KNOXVILLE - With depth at defensive tackle a continuing issue and some simmering battles for starting jobs, Tennessee's defense arguably left the Orange and White game with more questions than it had when spring drills began.
What is this, an episode of "Lost"?
While coach Phillip Fulmer said it was a "productive" spring, there's still a long way to go before the starting lineup for the Sept. 1 season opener against California can be hashed out.
"It's always difficult when you start trying to replace first-rounders or first-day draftable guys, or fifth-year seniors who have played very well for you," Fulmer said. "That's everybody's challenge every year."
Yet even some of the Volunteers who are returning starters don't have a firm grasp on their positions.
Ryan Karl, the incumbent at strong-side linebacker, is now receiving a fierce challenge from Adam Myers-White, who "closed the gap considerably" on the starter, Fulmer said. Karl spent the spring working on improving his tackling fundamentals.
Another returning linebacker, Jerod Mayo, was held out of contact for the spring due to knee soreness. Mayo started in 2006 at weak-side linebacker but is moving to the middle, where Ellix Wilson impressed.
Barring injury, the contest at weak-side linebacker appears to be over.
"Rico McCoy established himself pretty well at weak-side linebacker," Fulmer said. "He's a guy that just kept showing up making plays."
Although Tennessee recorded a disappointing 17 sacks in 2006, the Vols seem to think those numbers will improve. Ends Xavier Mitchell and Antonio Reynolds, both returning starters, were among the chief standouts of spring drills.
"That's two seniors who have played a lot of football for us but we needed their example," Fulmer said.
The outlook is anything but clear at defensive tackle, where Justin Harrell, Turk McBride and Matt McGlothlin all are gone. After nearly a full calendar year back in the program, J.T. Mapu finally has rounded into the form he displayed prior to his two-year Mormon mission - although he played sparingly in Saturday's spring game.
Demonte Bolden and Dan Williams are jockeying for the other starting job, and Fulmer said there was "a little bit better situation" at that position than the Vols had to start the spring.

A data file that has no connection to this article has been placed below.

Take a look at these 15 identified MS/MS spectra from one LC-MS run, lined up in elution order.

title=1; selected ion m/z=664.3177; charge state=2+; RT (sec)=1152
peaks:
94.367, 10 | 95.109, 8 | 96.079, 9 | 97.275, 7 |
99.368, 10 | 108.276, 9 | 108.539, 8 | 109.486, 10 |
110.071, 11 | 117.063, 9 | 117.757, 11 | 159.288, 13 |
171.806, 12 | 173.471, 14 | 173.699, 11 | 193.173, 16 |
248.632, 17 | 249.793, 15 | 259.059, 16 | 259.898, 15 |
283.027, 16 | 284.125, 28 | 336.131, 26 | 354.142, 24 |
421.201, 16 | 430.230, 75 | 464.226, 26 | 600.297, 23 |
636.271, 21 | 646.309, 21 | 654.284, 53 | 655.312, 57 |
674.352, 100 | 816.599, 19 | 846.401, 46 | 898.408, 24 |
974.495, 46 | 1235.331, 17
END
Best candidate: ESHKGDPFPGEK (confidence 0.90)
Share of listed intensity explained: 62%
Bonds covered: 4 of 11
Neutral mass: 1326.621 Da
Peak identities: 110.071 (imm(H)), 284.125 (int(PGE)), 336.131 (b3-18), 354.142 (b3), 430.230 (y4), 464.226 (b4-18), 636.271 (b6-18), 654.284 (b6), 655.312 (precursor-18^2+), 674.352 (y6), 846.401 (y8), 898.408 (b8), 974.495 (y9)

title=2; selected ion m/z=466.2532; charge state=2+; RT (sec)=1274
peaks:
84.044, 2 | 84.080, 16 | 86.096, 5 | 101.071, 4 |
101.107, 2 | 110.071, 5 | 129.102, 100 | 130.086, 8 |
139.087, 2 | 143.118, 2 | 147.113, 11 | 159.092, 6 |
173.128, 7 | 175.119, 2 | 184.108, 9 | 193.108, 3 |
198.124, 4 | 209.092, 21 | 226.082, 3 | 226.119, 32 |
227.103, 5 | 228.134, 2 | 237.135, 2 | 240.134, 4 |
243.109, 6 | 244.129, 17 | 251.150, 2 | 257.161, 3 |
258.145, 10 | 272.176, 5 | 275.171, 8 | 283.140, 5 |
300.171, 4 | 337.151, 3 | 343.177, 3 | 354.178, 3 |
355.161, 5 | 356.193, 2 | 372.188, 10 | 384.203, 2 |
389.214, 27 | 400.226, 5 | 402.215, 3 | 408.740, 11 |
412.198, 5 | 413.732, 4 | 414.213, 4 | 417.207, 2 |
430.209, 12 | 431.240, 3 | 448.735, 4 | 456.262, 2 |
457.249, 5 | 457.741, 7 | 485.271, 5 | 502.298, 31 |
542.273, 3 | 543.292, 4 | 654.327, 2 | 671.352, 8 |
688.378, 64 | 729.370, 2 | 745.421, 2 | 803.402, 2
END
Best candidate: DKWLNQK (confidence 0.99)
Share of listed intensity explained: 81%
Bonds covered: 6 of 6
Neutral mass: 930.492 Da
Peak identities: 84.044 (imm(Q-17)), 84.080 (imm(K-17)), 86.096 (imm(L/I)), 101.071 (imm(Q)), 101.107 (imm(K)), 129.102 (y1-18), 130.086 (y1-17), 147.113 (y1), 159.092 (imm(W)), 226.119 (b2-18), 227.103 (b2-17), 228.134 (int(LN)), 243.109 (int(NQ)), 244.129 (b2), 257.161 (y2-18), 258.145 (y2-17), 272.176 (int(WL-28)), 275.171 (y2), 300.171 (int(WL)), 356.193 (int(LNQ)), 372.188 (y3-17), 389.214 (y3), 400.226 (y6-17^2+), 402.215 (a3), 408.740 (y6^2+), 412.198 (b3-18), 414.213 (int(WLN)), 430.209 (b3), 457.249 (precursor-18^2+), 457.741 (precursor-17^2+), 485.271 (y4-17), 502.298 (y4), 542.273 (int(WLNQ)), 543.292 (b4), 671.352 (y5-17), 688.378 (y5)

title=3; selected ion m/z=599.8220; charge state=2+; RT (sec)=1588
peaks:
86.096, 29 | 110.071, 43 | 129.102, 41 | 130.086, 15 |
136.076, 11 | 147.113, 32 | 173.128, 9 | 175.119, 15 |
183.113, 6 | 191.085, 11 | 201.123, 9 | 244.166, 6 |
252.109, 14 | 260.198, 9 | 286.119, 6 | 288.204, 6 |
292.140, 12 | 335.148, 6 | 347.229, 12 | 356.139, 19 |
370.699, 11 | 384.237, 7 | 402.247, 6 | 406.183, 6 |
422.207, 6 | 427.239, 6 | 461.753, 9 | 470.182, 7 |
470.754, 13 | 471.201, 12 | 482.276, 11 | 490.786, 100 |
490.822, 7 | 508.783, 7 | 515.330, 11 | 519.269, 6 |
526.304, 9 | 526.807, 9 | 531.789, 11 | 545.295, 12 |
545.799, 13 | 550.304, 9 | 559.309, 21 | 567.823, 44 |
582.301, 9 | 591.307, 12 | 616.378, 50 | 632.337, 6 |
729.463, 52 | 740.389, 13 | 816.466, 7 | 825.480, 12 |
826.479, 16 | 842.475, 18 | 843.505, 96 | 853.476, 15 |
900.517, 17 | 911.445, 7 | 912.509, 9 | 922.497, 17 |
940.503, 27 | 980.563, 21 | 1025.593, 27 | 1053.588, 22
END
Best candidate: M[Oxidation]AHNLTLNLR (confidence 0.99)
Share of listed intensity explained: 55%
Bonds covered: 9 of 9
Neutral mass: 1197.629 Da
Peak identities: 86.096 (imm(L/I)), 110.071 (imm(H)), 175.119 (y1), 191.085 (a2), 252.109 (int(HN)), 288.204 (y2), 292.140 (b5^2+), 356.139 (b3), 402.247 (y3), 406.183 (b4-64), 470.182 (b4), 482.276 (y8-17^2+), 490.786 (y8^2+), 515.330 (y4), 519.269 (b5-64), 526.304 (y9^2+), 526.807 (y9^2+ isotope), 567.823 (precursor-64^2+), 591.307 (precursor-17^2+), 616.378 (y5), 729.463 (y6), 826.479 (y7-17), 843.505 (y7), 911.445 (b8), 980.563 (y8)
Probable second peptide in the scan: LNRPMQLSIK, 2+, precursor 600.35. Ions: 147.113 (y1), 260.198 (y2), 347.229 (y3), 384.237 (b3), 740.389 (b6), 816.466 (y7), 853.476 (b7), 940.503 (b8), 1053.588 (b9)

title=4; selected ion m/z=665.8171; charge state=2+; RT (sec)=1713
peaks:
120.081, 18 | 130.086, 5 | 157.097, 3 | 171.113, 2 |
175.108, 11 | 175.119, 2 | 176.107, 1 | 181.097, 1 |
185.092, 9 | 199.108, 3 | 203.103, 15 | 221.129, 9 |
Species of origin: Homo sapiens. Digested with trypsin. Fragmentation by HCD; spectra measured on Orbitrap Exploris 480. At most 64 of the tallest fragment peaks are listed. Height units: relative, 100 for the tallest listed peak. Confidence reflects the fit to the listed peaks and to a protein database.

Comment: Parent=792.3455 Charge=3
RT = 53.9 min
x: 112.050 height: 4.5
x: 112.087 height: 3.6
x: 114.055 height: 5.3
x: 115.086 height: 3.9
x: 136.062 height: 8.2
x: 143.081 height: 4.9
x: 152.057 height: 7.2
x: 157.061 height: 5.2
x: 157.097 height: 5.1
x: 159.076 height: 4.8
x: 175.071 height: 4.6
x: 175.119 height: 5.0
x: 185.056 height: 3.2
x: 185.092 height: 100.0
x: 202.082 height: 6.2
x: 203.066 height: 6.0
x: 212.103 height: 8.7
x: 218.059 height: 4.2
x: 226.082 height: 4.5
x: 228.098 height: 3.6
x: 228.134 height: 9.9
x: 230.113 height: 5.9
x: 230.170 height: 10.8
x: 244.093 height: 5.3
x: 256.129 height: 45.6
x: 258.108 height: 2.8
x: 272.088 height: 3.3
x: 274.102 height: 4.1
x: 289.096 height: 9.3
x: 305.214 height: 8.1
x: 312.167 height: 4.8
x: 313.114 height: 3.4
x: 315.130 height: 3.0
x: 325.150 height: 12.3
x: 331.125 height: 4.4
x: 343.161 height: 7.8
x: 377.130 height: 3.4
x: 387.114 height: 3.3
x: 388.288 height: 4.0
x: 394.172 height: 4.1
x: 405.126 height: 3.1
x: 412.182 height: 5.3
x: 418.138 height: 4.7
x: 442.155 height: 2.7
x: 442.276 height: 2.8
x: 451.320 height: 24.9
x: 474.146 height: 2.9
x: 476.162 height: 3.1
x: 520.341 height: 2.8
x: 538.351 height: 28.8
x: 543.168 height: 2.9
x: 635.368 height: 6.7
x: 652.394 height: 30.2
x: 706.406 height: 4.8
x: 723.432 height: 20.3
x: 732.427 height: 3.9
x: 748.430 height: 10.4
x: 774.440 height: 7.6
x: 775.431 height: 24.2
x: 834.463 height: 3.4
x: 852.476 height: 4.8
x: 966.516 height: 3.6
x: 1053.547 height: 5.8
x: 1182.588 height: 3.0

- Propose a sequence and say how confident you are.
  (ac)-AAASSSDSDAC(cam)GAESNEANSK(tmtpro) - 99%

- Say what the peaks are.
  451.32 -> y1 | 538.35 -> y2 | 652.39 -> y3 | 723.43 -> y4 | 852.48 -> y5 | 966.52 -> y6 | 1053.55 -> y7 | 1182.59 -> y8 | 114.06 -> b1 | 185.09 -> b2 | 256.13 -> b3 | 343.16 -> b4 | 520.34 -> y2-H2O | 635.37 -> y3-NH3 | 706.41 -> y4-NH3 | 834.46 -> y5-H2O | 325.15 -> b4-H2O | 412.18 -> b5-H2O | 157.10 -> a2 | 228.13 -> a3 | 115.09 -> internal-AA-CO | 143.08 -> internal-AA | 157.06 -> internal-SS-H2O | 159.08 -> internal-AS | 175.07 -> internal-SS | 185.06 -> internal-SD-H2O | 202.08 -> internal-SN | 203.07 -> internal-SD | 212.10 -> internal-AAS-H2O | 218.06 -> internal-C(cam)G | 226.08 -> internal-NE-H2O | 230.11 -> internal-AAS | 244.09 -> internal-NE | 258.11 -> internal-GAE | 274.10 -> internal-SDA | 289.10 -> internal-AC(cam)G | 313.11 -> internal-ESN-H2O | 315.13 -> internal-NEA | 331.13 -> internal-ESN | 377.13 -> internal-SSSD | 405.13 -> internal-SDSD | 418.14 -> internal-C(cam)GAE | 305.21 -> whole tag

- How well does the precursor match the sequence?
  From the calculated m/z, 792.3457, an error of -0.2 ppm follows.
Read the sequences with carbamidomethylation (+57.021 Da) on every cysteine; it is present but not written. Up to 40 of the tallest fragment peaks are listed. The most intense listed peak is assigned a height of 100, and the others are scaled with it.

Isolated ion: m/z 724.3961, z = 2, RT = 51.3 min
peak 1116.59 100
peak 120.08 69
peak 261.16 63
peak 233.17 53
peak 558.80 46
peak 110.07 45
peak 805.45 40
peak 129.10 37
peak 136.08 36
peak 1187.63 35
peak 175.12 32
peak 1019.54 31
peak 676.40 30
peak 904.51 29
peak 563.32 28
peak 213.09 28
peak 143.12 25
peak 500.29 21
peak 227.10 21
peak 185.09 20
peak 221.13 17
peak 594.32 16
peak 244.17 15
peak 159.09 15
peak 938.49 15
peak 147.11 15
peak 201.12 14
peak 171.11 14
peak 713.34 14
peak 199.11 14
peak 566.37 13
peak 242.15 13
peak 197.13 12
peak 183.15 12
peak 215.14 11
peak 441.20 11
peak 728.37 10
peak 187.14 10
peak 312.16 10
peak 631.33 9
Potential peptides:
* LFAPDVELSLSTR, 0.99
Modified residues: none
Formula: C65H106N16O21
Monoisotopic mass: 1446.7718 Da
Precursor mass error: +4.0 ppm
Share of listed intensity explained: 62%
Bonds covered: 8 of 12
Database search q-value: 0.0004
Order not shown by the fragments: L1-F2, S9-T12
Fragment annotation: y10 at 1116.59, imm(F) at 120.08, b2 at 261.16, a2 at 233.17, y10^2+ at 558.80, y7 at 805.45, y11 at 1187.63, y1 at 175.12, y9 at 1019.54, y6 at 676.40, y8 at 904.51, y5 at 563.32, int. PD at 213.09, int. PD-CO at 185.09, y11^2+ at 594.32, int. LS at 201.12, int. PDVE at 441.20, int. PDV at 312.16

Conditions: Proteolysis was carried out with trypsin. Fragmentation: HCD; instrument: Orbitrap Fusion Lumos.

Some of the developments in the defensive backfield have been a pleasant surprise. Tennessee entered the spring needing to replace four starters: cornerbacks Jonathan Wade and Antwan Stewart, both seniors; safety Demetrice Morley, who flunked out; and cornerback Inky Johnson, who sustained a career-ending arm injury in the Vols' second game of the season.
Marsalous Johnson was impressive in the spring game. He and Antonio Gaines are the starting corners, a duo Fulmer dubbed the "Smurf Patrol" considering the 5-foot-9 height of each individual.
"The biggest thing for him is he had not competed consistently since he has been here," Fulmer said of Gaines.
Then there's safety Jonathan Hefney, expected to be a keystone to the defense in 2007. Hefney also is back as the punt returner, but didn't have many chances last Saturday and actually muffed one punt for an 11-yard loss.
"I don't know if there's anybody I'd trade Jon Hefney for in this conference," Fulmer said. "He and Jarod Parrish made a nice pair this spring."
The outlook in the secondary may change dramatically this summer, when highly touted freshman Eric Berry arrives, along with junior college prospects Nevin McKenzie and DeAngelo Willingham.
"We really won't know in the secondary until all those guys get here," Fulmer said. "It's going to create competition once we get to the fall, which we desperately need."
One guy with a leg up on the other newcomers - at least in terms of experience - is Art Evans. One of four 2007 signees who enrolled at UT in January, Evans made seven tackles during the spring game and had a near-miss on one of the big plays of the day. He had a clear route to an interception and easy return for a touchdown, but the ball bounced out of his hands.